Nikata is one of the fastest luxury sailing yachts. Its stripped-back, classically elongated design appeals to traditionalists and lovers of modern design alike. The critics like it too: in 2016 the yacht won both the World Superyacht Award and a Showboats Design Award. Its design also underlines the yacht’s sporting ambitions. Despite its traditional appearance, the shape of the boat was created on the computer to extract the best possible performance. Chief designer Rolf Vorlijk knows all about speed. In 2003 he designed the high-tech racer Alinghi, which bought the America’s Cup to Europe for the first time. It seems that Vorlijk has successfully implanted similar genes into Nikata: when the yacht made its initial trip from Finland to the Caribbean, it reached a top speed of 29 knots.
The hull and superstructure were made by Baltic Yachts in Finland out of carbon sealed with synthetic resin, which gives a very smooth finish. Overall, the boat is also very stiff, which further boosts its performance. The deck has a very traditional teak flooring. Thanks to all these various factors, the yacht is very light for its size, with a displacement of around 88 tonnes.
Despite the focus on performance, the design teams at Judel-Vrolijk and Nauta Design Milano have also managed to pack in plenty of luxurious features and a high degree of practicality. The 35 m yacht offers room for ten guests in five cabins. They can relax below deck at the bar or in the chill-out room. Polished oak and natural linen fabrics were used for the interiors. The designers have also made it easy to come on board, with an extendable platform at the stern facilitating access to the teak deck. The same platform makes access to the water just as convenient.
The boat’s noise-reduction features are anything but standard. During development, much attention was devoted to the design of machinery mounts and shock absorbers, all with the aim of making Nikata a particularly quiet yacht.
Just a few days after its maiden voyage across the Atlantic, Nikata took part in the Caribbean 600. It won the superyacht category in the prestigious regatta and also did extremely well in the IRC Division.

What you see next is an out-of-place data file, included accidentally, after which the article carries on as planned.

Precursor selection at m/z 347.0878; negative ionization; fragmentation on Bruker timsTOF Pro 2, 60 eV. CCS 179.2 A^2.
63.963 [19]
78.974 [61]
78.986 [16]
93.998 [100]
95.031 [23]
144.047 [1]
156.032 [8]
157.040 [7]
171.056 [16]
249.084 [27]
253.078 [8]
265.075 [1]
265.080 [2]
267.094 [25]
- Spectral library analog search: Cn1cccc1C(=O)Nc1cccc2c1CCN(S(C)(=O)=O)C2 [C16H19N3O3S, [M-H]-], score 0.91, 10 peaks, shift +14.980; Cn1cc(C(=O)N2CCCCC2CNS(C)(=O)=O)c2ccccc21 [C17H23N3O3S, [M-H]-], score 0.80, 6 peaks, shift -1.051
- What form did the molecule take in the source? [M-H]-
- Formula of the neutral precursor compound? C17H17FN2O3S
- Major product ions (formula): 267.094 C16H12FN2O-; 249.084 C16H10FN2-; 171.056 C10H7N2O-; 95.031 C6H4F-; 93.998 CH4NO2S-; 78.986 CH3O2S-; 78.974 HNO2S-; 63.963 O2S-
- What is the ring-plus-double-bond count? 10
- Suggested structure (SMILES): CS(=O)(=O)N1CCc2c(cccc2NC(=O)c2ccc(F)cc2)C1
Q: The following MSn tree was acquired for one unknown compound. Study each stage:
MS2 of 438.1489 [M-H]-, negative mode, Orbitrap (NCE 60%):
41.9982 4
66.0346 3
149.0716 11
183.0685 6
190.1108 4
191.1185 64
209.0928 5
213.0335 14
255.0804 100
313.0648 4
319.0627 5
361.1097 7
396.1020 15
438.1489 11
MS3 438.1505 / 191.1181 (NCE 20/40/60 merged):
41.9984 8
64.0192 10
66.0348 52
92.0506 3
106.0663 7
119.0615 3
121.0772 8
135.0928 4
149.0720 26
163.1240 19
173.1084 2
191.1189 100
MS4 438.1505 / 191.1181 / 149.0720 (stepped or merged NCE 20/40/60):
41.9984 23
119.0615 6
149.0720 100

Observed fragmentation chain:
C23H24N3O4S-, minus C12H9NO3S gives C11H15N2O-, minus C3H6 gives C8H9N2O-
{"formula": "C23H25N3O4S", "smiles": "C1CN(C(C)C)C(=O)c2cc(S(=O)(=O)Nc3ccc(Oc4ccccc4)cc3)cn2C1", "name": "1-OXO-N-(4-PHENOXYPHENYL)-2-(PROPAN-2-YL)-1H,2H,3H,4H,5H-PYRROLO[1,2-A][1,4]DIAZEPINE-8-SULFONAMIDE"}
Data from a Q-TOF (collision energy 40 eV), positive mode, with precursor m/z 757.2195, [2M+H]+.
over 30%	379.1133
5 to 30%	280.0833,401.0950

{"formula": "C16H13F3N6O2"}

The winner of the Millennium Yacht Design Award when it was launched in 2002, the 36m Galeocerdo still looks extravagantly futuristic. This head-turner reminds some people of Darth Vader, and others of a stealth bomber. Its futuristic exterior certainly helped the yacht earn appearances in Hollywood films like “The Island”.
The boss of the firm that built the boat, Wally Luca Bassani, believes the model, a Wally Power 118, is probably the perfect brand ambassador. His boatyard in Monaco revels in its reputation as an extremist in the world of boat building – for both sail and motor yachts. Well-known co-owners such as Giovanni Agnelli and Juan Carlos I of Spain back its adventurous approach.
The Galeocerdo has a V-shaped hull, keeping the boat stable even at high speeds. It’s made of fiberglass, and above the water line out of a combination of carbon fiber and fiberglass. The very dark, shiny metallic green paintwork is intended to reflect the scene around the generous flanks of the boat particularly clearly. The speedy yacht’s superstructure is made of large glass sheets on a carbon frame. Because of its speed, aerodynamic efficiency was more of a factor then for slower, more traditional designs. This aspect was refined in Ferrari’s wind tunnel.
The aggressive look of the exterior matches the machinery it conceals: a combination of diesel engines and gas turbines generates almost 17,000hp, which can take the vessel up to 60 knots. At these speeds, however, the range is limited to 300 nautical miles. Cruising at 9 knots, a Wally Power 118 can keep going for 1,500 nautical miles. The engine room has been heavily sound-proofed to prevent excessive noise even at high speeds.
There is not quite so much space for passengers as on other superyachts, with quarters for six guests. However, there is still room for jet skis and a dinghy. Rome-based architect Lazzarini Pickering was responsible for the speedster’s interior design. They developed a clear visual language that conveys elegance while still matching the modern exterior.
Depending on the engine and fit-out required, the Monegasque manufacturer will sell you a Wally Power 118 for upwards of EUR 14 million. The Galeocerdo itself apparently cost USD 33 million.
Monaco Yacht Show
28.9.2016 – 1.10.2016
Port Hercules Monaco
Photos courtesy of Carl Groll, Gilles Martin Raget, Guido Grugnola, Bannenberg & Rowell, Giovanni Romero and Baltic Yachts